Accounting Scandals Of The United States

2009 Words9 Pages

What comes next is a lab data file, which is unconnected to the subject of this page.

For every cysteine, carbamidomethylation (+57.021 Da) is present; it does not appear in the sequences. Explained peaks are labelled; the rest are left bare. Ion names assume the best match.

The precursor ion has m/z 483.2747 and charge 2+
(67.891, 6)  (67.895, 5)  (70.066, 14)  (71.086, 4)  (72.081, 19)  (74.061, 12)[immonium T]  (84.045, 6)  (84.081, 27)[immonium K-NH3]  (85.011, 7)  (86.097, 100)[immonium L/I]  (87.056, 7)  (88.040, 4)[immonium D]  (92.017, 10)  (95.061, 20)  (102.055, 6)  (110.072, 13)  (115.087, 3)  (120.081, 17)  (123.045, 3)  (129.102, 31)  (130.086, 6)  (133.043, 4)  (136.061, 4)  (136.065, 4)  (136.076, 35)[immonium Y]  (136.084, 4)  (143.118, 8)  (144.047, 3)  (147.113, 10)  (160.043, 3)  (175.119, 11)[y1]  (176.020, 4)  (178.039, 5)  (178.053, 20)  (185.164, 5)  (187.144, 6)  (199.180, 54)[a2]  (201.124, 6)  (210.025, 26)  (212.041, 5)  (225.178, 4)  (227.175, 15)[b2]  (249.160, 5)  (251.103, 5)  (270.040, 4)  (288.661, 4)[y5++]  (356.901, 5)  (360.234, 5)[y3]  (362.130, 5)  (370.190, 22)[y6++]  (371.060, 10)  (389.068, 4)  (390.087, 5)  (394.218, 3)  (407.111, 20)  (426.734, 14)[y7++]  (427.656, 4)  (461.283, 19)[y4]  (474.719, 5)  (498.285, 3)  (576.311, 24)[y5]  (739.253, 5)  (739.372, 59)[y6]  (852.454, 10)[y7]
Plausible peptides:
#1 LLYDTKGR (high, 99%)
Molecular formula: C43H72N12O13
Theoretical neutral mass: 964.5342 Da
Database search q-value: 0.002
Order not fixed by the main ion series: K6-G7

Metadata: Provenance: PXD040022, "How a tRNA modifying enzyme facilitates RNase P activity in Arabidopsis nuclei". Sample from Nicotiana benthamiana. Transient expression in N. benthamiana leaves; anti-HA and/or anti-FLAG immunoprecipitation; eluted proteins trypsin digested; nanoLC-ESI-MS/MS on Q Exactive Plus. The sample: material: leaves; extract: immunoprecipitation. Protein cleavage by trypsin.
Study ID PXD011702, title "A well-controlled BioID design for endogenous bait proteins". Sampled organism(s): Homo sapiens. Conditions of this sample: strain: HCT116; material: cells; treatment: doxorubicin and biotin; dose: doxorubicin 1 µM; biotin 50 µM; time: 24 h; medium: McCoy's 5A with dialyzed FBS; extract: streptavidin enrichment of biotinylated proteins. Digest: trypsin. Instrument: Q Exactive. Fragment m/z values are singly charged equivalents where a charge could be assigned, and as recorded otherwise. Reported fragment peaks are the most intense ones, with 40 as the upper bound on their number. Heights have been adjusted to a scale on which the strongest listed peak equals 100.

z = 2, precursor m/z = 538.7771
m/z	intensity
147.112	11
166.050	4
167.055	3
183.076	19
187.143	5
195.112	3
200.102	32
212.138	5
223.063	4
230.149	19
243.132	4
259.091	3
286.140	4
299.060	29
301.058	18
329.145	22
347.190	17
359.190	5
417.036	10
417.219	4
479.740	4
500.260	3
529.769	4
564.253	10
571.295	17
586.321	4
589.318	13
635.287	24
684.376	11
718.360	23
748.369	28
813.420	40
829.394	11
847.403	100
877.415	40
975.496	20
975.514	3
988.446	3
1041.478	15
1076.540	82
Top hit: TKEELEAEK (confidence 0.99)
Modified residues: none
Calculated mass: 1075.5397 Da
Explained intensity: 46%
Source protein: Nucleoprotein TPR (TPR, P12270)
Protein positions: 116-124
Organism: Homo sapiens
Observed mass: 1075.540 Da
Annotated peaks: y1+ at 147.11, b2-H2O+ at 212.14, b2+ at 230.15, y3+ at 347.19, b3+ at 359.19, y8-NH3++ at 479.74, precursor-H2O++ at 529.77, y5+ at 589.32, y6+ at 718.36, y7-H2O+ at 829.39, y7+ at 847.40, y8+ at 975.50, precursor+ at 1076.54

In the last two decades, accounting scandals have become a truly global phenomenon. These scandals include the 2001 Enron scandal in the United States (Chaney and Philipich, 2002), the 2002 ComROAD scandal in Germany (Weber et al., 2008), the 2005 Kanebo issue in Japan (Skinner and Srinivasan, 2012), and the 2009 Satyam downfall in India (Bandyopadhyay et al., 2014). Moreover, these and other scandals involved the world’s most highly reputable audit firms, such as Arthur Anderson, PwC, and KPMG. Although auditors can be sued for negligence in the United States, such suits are rare or effectively absent in Japan, Germany, and India. With the biggest, most reputable audit firms failing in both high-litigation and low or no-litigation countries, it is appropriate to revisit the “reputation rationale” (DeAngelo, 1981) for audit quality and investigate to what extent reputation concern provides incentives for auditors (especially the large reputable ones), using a formal model of reputation formation. High-quality auditing is a central component of corporate governance. Yet the factors that promote such auditing remain an open question. The two forms of incentives that induce quality in audits are litigation/insurance and reputation. Litigation incentives work in a straightforward way by making the auditor liable for the opinion issued. Reputation, on the other hand, is an indirect mechanism and begs the question of whether it is sufficiently powerful to motivate high-quality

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